Science Fiction & Fantasy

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Sept. 2020 (Issue 124)

We have original science fiction by Adam-Troy Castro (“The Author’s Wife vs. The Giant Robot”) and Sunny Moraine (“Note to Self”), along with SF reprints by Caroline M. Yoachim (“Shadow Prisons of the Mind”) and Hugh Howey (“Machine Learning”). Plus, we have original fantasy by Alexander Weinstein (“Destinations of Waiting”) and Bonnie Jo Stufflebeam (“Entanglement”), and fantasy reprints by L.D. Lewis (“Moses”) and Karen Joy Fowler (“Persephone of the Crows”). All that, and of course we also have our usual assortment of author spotlights, along with our book and media review columns. Our feature interview is with Mark Oshiro. Our ebook readers will also enjoy an excerpt from Christopher Paolini’s new novel To Sleep in a Sea of Stars.

In This Issue: Sept. 2020 (Issue 124)

Editorial

Editorial: September 2020

Don’t miss a rundown of this month’s terrific content and updates from the Adamant Press universe.

Science Fiction

The Author’s Wife vs. the Giant Robot

The year I turned five, my father got taken out by a giant robot. I was present and I took it very personally. You honestly don’t expect that kind of thing when you’re a kid, not even if you’ve seen the giant robot from a distance every day of your life and have been taught what random carnage the giant robot got up to. I had grown to that tender age knowing that the giant robot killed people at the rate of one a day.

Author Spotlight

Fantasy

Moses

Moses is not dreaming. She is remembering. She is twelve, standing drenched on the blacktop, all heaving, nervous breaths and frustrated tears blending with the rain. The air around her begins to pulse. She should have been home by now. A dozen things need doing before her mother gets home, and her little sister stands on the sidewalk, fidgeting beneath a plastic umbrella.

Science Fiction

Shadow Prisons of the Mind

With the right overlays, the city was charming—apartment buildings done up like giant row houses, seamlessly blending Victorian and modern sensibilities, boutiques and cafés on tree-lined streets, parks bathed in sunshine. Vivian Watanabe had lived on this block, once, in a high-rise apartment painted cornflower blue with trim in teal and white. She couldn’t see it now, not the way she used to.

Fantasy

Destinations of Waiting

In compiling a guidebook to the Eighth Continent, it’s been a common observation by our writers that all travel involves a painful amount of waiting. There’s the time spent waiting for a taxi to arrive, the time wasted waiting in line at the airport, and a seemingly endless amount of hours waiting in concourses and bus terminals, train stations and hotel lobbies.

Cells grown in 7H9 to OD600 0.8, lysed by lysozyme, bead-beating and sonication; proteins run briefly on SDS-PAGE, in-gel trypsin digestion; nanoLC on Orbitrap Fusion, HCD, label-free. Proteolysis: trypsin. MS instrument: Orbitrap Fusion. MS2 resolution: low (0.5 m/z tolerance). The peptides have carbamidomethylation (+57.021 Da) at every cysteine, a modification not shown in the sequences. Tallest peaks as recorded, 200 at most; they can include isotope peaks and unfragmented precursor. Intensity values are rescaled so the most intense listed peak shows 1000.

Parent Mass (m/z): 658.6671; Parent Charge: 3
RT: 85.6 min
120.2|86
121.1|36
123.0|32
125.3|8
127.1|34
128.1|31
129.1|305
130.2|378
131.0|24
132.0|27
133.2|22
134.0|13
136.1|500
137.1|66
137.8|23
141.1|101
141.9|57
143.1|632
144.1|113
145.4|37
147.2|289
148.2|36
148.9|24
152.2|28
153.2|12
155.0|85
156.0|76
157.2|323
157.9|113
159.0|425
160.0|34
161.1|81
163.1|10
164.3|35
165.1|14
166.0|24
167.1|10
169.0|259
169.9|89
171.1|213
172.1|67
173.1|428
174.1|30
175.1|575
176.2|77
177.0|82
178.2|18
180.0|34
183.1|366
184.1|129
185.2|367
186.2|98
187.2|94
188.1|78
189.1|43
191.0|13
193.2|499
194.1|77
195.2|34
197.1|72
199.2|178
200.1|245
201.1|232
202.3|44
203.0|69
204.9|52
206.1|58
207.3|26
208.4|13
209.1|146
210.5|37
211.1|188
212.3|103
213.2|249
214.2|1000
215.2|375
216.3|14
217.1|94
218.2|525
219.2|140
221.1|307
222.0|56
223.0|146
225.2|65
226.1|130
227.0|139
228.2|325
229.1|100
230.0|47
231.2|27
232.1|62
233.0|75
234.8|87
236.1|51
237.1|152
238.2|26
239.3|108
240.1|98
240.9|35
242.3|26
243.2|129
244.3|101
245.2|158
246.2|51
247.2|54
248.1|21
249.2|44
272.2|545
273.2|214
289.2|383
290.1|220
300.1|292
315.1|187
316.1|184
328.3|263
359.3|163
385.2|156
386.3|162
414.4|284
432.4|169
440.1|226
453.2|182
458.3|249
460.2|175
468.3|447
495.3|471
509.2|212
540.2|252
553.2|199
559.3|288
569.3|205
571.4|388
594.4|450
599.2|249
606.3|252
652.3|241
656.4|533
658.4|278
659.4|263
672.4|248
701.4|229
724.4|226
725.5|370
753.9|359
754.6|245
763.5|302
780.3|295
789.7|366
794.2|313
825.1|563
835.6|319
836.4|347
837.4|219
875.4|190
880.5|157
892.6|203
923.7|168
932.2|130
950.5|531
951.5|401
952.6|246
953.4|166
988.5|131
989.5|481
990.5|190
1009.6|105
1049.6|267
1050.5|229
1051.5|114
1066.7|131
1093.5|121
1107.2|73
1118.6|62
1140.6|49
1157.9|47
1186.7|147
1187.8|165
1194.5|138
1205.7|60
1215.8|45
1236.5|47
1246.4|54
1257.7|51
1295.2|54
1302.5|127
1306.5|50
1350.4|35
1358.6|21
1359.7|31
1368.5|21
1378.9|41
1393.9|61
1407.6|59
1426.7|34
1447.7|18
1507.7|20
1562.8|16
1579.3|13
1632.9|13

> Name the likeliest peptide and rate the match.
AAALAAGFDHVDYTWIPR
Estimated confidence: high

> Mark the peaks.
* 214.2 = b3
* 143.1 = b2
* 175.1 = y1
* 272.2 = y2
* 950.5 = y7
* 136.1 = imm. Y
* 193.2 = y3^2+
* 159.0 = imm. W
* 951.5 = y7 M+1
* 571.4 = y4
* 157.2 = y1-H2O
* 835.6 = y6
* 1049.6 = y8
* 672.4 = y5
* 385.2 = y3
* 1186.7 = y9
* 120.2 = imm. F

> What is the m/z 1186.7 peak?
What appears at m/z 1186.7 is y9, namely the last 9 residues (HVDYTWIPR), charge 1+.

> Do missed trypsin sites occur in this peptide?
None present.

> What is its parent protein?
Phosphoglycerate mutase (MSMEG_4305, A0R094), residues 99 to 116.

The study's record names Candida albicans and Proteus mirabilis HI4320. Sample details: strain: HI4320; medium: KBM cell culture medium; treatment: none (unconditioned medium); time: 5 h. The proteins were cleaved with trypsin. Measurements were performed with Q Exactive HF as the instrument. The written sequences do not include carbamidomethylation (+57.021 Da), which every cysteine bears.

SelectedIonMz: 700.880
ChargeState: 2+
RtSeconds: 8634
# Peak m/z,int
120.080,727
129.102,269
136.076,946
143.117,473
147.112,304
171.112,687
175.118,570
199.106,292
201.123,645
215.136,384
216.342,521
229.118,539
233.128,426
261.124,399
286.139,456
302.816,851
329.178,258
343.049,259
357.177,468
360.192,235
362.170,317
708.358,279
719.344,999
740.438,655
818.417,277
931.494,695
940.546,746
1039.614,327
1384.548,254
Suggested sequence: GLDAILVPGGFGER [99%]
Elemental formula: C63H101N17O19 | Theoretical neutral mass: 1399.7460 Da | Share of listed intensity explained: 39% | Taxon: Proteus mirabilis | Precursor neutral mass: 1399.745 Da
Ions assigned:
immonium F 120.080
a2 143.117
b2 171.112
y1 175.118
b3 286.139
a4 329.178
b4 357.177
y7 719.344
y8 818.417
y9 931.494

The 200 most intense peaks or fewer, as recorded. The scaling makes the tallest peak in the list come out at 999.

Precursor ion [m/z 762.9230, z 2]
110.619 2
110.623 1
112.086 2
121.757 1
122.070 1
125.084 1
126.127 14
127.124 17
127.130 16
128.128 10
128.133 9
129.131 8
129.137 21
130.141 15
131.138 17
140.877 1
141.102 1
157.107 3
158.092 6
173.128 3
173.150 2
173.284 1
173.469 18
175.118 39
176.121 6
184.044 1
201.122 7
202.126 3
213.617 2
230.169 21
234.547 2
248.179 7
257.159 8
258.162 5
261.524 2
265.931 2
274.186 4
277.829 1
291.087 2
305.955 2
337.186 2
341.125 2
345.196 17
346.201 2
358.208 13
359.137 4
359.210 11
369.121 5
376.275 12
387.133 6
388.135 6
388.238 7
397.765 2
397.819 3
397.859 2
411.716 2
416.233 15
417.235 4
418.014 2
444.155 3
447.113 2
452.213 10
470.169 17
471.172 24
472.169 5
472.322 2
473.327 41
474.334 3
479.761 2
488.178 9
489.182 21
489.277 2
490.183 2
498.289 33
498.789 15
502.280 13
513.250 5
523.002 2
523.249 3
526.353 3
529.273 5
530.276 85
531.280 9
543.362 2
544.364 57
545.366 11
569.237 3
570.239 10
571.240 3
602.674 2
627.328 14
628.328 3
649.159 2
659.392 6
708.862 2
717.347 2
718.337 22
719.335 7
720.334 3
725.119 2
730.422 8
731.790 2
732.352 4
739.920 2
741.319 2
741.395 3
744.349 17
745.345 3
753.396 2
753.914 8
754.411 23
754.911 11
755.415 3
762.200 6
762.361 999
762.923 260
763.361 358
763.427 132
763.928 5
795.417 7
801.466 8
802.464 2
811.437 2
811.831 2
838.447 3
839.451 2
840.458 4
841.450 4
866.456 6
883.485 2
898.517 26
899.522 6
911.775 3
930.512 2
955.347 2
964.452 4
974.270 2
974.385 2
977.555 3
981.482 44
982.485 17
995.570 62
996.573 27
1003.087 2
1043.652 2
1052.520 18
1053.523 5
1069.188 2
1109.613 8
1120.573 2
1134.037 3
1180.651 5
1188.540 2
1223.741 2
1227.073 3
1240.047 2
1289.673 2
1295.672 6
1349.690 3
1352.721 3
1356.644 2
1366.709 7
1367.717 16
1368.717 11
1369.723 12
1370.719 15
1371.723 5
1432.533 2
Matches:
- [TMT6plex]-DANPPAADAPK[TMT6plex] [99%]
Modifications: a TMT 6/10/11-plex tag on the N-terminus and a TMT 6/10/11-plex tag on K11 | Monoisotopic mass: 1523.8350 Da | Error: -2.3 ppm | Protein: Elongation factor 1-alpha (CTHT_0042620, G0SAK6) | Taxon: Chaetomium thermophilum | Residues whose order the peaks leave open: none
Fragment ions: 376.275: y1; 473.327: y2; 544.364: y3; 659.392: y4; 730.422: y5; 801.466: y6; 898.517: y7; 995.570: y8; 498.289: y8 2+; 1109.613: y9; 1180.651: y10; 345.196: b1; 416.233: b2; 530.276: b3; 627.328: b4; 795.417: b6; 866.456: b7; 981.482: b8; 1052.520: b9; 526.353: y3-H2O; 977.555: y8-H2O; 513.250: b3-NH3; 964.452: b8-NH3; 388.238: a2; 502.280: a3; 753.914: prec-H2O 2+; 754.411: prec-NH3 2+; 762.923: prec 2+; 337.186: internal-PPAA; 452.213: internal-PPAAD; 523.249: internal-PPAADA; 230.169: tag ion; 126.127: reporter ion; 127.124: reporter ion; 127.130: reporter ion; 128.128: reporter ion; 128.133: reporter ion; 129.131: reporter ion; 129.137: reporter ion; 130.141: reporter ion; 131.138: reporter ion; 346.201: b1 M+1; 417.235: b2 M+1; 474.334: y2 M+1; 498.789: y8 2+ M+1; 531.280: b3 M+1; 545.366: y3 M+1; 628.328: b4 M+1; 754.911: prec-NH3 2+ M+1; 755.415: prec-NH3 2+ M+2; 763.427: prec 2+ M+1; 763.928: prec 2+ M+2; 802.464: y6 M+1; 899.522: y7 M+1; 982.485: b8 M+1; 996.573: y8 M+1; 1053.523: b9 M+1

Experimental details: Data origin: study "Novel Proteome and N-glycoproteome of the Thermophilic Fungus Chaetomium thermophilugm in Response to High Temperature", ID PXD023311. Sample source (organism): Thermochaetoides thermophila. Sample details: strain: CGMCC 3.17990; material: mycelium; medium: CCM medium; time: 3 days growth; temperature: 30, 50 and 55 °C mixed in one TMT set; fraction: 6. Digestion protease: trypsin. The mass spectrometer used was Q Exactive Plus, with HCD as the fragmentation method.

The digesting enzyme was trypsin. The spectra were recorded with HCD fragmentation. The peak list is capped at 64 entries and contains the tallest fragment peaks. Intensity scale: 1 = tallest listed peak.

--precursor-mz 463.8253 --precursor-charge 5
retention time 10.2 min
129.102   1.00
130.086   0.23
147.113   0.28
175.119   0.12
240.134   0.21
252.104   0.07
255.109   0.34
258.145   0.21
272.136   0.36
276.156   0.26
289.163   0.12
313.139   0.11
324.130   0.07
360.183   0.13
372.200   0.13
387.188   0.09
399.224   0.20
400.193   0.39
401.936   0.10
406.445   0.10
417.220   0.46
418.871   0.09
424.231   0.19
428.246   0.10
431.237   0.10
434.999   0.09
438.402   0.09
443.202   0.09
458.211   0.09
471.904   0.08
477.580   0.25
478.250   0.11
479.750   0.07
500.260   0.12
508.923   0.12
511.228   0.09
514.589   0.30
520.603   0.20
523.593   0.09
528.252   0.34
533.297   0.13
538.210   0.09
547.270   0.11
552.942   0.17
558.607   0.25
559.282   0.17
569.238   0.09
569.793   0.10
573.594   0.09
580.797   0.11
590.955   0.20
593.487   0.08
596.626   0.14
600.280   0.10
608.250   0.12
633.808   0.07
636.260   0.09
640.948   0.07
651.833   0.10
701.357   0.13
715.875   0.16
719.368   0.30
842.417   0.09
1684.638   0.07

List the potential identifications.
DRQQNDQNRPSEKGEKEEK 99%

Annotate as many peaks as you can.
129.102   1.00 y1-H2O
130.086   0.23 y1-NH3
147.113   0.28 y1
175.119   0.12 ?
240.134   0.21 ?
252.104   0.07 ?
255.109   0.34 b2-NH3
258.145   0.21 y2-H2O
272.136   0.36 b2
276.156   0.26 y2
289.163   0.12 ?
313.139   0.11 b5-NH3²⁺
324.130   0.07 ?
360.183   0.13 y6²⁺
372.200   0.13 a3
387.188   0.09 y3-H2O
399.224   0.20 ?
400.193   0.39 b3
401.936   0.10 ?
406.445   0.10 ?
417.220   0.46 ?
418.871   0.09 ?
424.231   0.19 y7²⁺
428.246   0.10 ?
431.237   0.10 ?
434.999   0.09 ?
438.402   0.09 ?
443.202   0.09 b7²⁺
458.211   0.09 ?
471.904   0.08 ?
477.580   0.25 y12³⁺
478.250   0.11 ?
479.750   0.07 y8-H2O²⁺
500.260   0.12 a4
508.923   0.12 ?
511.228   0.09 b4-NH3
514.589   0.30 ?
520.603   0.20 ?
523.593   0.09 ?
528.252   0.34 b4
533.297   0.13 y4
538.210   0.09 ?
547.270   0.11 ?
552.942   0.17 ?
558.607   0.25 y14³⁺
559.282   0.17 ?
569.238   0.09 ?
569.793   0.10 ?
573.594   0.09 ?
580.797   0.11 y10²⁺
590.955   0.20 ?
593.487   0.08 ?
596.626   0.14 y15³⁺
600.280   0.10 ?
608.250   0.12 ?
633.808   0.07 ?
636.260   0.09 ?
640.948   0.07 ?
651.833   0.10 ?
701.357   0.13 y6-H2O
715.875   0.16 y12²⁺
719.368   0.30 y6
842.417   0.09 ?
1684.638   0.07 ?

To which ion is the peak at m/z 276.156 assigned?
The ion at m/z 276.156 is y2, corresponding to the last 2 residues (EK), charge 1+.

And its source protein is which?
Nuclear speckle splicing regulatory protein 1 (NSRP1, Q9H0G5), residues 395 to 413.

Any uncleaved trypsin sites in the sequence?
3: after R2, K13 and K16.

Author Spotlight

Nonfiction

Book Reviews: September 2020

Arley Sorg reviews the novel Burning Roses, written by S.L. Huang, and anthologies edited by Joe M. McDermott (Evil in Technicolor) and Sheila Williams (Entanglements).

Science Fiction

Note to Self

The notion of the quantum mirror was first floated by two graduate students (Sapna Gupta and Mark Shaw) over a fourth round of beers in a small pub in Cambridge, Massachusetts, and therefore one should consider the role of intoxication in its initial conception. This is not to say that the notion itself was a foolish one; the subsequent procession of events should be sufficient proof that it was not.

Fantasy

Persephone of the Crows

Isabelle Winters once saw a fairy. For real. It was little, like a hummingbird, with a hummingbird’s frantic wings, and it was moving through the garden, shaking the rosebuds open for the bees. She’s just told this to Polly, though not exactly in those words. The sarcastic for real, for instance, is all Polly. If there was ever a girl primed to see fairies, Isabelle Winters is that girl.

Author Spotlight

Nonfiction

Media Review: September 2020

Christopher East reviews streaming shows Devs and Years and Years.

Science Fiction

Machine Learning

You asked me once if I had any favorites, and I asked you which of your sons you most loved. Do you remember? It was when I was on your radio show, the one where between the music you interview machines. Do people ever listen to this show? I do. I like hearing how the other machines think, what they’re building, what’s next. I hear the tiredness in their voices. I wonder if you do too.

Fantasy

Entanglement

I never met my father, the sea monster, but my mother told me about him: eight raging tentacles that felt, when she stroked them, like finest silk, the deep calm ocean blue of him, the round eyes that revealed secrets in their reflections. The first time she looked into them, she saw an image of herself in her future, and she was kind and full of joy. They met on a dating app. There weren’t that many options. | Copyright 2020 by Bonnie Jo Stufflebeam.

Author Spotlight

Nonfiction

Interview: Mark Oshiro

Mark Oshiro is the Hugo-nominated writer of the online Mark Does Stuff universe (Mark Reads and Mark Watches), where they analyze books and TV series. Their debut novel, Anger Is a Gift, was a recipient of the Schneider Family Book Award in 2019. Their lifelong goal is to pet every dog in the world.